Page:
Mike and Keelan meet each other as opposites in a prison where violence, murder, and power games are everyday life. To survive they make a pact. They stand together against the rough life in a hell where the prisoners are nothing more than numbers in a book and left to their own fates—a fate where one’s place in a twisted hierarchy is paramount for survival.
But can a mercenary, who worked for the law, trust a murderer?
Can that murderer trust the mercenary?
My mind is completely blank. Thoughts refuse to stay in my dazed head long enough to be completed. On second thought it doesn’t really matter. I’ve been sitting here for three hours now…three months actually, but I only just came out of cryo-sleep. The past three hours feels like three months, though.
Eleven other men sit around me—most of them lacking as much facial color as I probably do. Two of them don’t seem intelligent enough to know why they should be afraid.
No matter how many times I cursed myself for having taken that assignment, it doesn’t change anything now. No matter how much I hate that corrupt judge, it doesn’t change the fact that I sit here shackled in the belly of a prison transport.
Medium security prison—Delta Zeich. Shit! However much I want to keep my dignity, I seriously dread pissing myself. When the transport lands in the docking area and the ramp goes down, I’ll lose control over my bladder.
Unless I get to empty it first, that is.
The monotonous hum in the hull seemed almost soothing to Mike, and with a cryo-fog hanging over their heads the twelve men swayed drowsily. Two guards sat at the end of the gangway—both comfortably sprawled in their seats with their weapons leaning against them. From there they were keeping an eye on the prisoners.
”Hey, can I use the toilet?” asked Mike.
“Can’t you hold it a bit longer?” a guard complained.
“I’ve been holding it for three months.”
The guards exchanged glances before one of them sighed loudly and got up.
“Name and number?”
”Matthews, Mike T, number four-four-eight.”
The guard entered something into a computer in the wall and Mike’s shackles were released from the rack in front of him.
”On your feet…step forward onto the middle gangway and face me…arms out front, palms up.”
Mike did as he was told, grateful that he had asked to use the toilet in time. With the whole procedure and with a guard that indifferent, a man in serious need would have cried yellow tears from exertion by that point.
“Hurry up,” the guard mumbled, shoving him through the door to the toilet before leaning against the doorframe to watch. Mike half turned.
“Can I piss in private?”
The guard once again sighed loudly and closed the door. Mike turned to the toilet, groaning in relief as the pressure on his bladder subsided.
Just because my bladder is empty there’s bound to be a reaction anyway. Mike straightened his clothes. He felt nauseous and envied the two idiots opposite his own row. Splashing cold water in his face made the cryo-fog subside a bit, but he was still tired. He felt as if he walked beside himself and with his head inside a bell.
A loud knocking on the door dragged Mike back to reality.
“Come on, no one accumulates that much piss in three months of cryo,” the guard yelled. Mike turned and stared angrily at the door.
“Incompetent ass,” he mumbled and left the toilet. The guard nudged him back to the holding area. Mike plumped back into his seat and held the shackles into the rack which closed with a metallic click.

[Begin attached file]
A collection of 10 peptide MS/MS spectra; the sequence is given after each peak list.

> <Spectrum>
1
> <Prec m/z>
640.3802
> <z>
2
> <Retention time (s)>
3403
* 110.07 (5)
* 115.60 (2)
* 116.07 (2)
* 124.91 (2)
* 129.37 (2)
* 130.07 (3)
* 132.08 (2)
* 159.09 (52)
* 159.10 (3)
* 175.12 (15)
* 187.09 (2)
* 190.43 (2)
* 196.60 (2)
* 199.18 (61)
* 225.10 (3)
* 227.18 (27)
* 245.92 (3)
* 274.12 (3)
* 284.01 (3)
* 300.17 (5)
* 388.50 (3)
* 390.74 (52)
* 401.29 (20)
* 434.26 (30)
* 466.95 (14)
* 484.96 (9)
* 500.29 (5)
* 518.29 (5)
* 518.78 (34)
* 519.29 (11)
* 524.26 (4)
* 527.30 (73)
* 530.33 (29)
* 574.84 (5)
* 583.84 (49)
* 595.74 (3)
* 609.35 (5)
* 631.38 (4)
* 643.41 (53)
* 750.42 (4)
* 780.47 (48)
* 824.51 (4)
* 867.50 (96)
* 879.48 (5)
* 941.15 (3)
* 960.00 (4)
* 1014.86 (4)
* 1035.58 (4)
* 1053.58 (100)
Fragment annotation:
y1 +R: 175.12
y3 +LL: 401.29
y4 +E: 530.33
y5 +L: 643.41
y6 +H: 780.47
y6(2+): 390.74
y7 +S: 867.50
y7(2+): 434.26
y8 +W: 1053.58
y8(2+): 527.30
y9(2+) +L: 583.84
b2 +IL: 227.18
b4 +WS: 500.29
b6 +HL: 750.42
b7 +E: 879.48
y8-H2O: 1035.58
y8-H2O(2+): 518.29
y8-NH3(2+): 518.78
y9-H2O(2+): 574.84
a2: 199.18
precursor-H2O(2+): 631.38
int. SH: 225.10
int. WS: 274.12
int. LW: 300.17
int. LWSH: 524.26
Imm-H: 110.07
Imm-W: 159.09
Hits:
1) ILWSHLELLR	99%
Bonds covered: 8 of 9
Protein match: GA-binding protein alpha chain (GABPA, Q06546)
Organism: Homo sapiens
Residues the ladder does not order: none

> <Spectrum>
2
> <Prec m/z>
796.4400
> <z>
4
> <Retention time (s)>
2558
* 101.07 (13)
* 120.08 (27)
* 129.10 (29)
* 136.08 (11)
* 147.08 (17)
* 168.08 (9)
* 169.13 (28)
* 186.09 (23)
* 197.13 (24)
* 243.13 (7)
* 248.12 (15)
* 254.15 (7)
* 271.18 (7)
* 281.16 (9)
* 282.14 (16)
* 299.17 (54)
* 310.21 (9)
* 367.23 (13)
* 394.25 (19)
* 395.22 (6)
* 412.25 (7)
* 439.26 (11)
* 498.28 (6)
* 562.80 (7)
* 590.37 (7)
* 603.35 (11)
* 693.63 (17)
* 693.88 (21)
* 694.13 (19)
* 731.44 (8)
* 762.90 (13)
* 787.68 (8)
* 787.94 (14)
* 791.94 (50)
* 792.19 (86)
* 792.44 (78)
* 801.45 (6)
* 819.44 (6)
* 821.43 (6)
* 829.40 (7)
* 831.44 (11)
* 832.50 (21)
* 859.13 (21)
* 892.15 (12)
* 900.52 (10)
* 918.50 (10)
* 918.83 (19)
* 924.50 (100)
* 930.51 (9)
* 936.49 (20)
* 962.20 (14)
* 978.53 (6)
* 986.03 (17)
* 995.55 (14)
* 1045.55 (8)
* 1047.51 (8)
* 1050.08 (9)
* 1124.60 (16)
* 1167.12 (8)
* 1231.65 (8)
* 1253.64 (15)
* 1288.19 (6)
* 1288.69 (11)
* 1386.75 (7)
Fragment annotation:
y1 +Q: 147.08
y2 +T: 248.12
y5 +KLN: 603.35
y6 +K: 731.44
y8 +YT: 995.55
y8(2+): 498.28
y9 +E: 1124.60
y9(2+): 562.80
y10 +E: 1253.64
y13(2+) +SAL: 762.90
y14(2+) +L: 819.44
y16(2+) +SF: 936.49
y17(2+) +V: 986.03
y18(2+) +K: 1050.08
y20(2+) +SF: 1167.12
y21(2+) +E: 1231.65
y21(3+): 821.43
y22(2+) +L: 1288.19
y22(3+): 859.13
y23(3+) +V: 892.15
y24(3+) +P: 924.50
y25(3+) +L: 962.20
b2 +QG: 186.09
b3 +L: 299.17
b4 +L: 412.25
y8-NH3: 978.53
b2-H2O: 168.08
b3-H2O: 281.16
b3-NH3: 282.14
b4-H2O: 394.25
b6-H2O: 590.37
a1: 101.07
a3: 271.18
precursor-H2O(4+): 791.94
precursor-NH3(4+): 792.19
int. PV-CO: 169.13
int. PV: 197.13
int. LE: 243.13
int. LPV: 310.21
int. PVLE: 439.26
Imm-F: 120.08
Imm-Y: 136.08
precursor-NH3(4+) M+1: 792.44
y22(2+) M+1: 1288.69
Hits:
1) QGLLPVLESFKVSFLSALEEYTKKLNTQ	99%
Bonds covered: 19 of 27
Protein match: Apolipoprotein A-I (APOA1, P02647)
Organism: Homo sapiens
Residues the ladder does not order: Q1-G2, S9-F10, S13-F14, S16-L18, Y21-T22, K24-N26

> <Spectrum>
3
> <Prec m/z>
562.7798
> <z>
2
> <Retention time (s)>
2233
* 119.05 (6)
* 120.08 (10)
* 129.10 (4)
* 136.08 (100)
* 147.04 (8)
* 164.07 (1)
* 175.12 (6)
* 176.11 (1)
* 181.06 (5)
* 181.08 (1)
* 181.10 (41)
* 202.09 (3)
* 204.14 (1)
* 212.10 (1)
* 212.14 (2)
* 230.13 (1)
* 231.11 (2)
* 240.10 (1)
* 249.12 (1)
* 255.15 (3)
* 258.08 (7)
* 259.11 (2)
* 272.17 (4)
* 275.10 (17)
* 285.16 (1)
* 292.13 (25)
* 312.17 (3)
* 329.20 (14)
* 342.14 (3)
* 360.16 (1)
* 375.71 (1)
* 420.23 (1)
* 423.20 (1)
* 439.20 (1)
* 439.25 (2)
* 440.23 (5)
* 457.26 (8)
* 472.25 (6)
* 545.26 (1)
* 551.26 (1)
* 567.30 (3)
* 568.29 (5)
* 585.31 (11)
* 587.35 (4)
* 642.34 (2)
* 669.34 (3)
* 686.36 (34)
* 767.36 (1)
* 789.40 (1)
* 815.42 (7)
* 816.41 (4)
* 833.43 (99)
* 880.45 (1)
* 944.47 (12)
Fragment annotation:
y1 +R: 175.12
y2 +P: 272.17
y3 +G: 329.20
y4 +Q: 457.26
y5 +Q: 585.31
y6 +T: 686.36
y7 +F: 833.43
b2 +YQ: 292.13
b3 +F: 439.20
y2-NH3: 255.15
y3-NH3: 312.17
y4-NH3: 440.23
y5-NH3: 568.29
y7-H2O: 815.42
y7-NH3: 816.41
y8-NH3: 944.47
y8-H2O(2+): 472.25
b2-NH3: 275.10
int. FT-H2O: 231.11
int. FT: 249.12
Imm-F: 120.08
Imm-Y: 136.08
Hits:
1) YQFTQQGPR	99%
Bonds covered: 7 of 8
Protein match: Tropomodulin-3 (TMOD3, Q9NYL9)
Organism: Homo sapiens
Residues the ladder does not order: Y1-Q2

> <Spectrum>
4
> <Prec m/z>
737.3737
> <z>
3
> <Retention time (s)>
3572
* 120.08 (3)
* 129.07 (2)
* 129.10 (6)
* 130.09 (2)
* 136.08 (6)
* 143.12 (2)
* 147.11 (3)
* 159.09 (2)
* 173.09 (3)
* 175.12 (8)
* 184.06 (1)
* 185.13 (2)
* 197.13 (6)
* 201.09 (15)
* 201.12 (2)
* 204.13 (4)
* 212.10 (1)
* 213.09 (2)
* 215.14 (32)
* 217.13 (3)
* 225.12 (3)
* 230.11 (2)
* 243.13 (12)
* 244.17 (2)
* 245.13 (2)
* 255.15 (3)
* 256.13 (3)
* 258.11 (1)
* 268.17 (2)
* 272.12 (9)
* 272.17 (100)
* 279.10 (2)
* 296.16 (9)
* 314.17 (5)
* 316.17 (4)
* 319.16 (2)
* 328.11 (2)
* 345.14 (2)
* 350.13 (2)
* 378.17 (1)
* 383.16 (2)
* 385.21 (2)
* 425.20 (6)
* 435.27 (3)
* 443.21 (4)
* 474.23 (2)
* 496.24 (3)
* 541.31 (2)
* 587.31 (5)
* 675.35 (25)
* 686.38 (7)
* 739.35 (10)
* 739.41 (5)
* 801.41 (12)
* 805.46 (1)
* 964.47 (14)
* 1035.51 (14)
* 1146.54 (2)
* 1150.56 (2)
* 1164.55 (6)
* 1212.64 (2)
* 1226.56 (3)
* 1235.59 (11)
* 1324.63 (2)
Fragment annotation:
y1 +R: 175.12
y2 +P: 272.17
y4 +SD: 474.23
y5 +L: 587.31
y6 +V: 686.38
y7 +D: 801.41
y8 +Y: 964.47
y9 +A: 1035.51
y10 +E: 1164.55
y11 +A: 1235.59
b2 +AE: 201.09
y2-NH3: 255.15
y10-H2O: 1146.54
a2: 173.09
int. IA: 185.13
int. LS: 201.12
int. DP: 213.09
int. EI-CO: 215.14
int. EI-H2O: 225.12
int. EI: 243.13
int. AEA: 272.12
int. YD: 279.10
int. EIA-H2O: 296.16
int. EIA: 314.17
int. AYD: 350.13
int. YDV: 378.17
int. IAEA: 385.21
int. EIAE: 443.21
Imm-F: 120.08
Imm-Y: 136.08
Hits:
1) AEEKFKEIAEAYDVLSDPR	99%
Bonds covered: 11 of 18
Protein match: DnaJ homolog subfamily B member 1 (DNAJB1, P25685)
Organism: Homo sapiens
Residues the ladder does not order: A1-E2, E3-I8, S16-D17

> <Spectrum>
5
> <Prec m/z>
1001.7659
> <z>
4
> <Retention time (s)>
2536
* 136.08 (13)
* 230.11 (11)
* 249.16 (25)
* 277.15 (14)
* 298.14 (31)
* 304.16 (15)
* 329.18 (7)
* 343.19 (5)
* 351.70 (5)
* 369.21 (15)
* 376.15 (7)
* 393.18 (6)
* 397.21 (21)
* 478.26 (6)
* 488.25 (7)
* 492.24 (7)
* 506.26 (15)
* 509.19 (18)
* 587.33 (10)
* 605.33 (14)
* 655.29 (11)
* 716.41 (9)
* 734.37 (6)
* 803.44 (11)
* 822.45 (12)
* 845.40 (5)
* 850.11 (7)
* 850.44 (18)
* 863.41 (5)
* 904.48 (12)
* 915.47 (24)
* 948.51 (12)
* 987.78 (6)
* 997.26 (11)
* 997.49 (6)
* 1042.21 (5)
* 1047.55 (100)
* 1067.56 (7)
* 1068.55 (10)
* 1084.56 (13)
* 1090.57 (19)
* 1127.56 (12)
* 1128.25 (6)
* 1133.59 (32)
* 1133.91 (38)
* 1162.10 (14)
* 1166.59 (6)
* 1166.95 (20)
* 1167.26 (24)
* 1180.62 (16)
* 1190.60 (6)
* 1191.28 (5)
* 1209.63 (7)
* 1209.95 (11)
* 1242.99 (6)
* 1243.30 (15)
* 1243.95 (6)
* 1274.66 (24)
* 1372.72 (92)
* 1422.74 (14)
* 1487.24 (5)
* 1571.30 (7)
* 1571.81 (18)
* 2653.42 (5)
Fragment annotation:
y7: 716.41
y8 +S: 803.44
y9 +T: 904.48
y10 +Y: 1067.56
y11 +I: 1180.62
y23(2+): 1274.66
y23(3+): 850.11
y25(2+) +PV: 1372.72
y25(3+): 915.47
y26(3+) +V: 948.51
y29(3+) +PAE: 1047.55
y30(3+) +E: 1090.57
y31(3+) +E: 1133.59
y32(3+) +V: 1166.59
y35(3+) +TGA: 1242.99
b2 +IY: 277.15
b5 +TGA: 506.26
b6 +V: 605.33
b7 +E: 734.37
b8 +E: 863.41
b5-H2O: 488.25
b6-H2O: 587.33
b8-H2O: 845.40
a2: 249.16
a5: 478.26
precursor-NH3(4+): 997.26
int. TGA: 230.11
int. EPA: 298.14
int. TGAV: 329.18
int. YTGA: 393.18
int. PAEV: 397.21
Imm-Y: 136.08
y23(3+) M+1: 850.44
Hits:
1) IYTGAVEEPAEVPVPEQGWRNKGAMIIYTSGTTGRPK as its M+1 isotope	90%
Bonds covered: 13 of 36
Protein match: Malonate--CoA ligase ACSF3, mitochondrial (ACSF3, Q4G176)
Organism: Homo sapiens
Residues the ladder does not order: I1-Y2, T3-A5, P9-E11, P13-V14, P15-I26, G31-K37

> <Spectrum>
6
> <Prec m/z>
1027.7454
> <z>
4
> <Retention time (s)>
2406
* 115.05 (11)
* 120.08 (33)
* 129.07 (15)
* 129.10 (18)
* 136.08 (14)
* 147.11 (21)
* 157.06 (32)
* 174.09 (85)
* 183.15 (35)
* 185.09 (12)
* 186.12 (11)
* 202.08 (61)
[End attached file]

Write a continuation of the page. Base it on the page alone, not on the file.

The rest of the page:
”How long until we land? Do you know?” asked the man next to Mike. Mike looked at him out the corner of his eye. Never before had he seen a man that ugly, gangly, and out of proportion. But it was something in his eyes that really called for pity.
“Hopefully in a year, it was just a mistake they awoke us from cryo.”
“Really?” The hope in the man’s eyes cut into Mike.
”No. We begin the approach in a few hours.”
The hope in the man’s eyes died and suddenly Mike’s nausea didn’t seem that bad. The ugly, little man seemed to feel much worse.
“You been here before?” the prisoner next to the ugly man asked. Mike leaned forward and looked at him. He recognized him as a robber who had been wanted for about six months. Jared something.
“No,” Mike answered, leaning back.
“Then how do you know it’s only a few hours?”
Mike swallowed, contemplating his answer.
“Such is the procedure at any other prison, why not this one?”
“Ah,” Jared said, leaning back.
The rest of the trip passed in silence. Everyone turned paler and paler with the exception of the two idiots. One even managed to laugh at the other idiot’s lame jokes.
If the nausea had become worse or if it was all in his head, Mike couldn’t tell. He still had to concentrate on his breathing as they were hustled down the ramp and out onto the dock.
“Is the prison this big?” the ugly, little man asked, looking around.
“This is a dock and they come bigger,” Mike said while the other prisoners looked around in awe. The guards there looked more vigilant than the two who had been watching them on their way over. But that didn’t impress Mike either. It wouldn’t take much effort to outdo them.
Mike ended up somewhere in the middle of the row as they were led through the inner gates and down a hallway.
“Stop!” a guard yelled. ”Turn left!”
“What’re we, in the military?” Jared whispered, leaning slightly toward Mike.
“If you had been, you’d have learned to shut up when in formation,” Mike whispered. A guard took three long strides toward them and swung Jared a solid right hook, sending him backward out of line. Another guard caught him and shoved him back into place beside Mike.
“You don’t talk unless I tell you to!” the first guard yelled.
“Yeah, yeah!” Jared said, regaining his balance.
“Into the cells!” the guard bellowed. Mike walked in and heard the lattice doors behind him slam shut.
“Fuck, what a blow. Why didn’t he hit you?”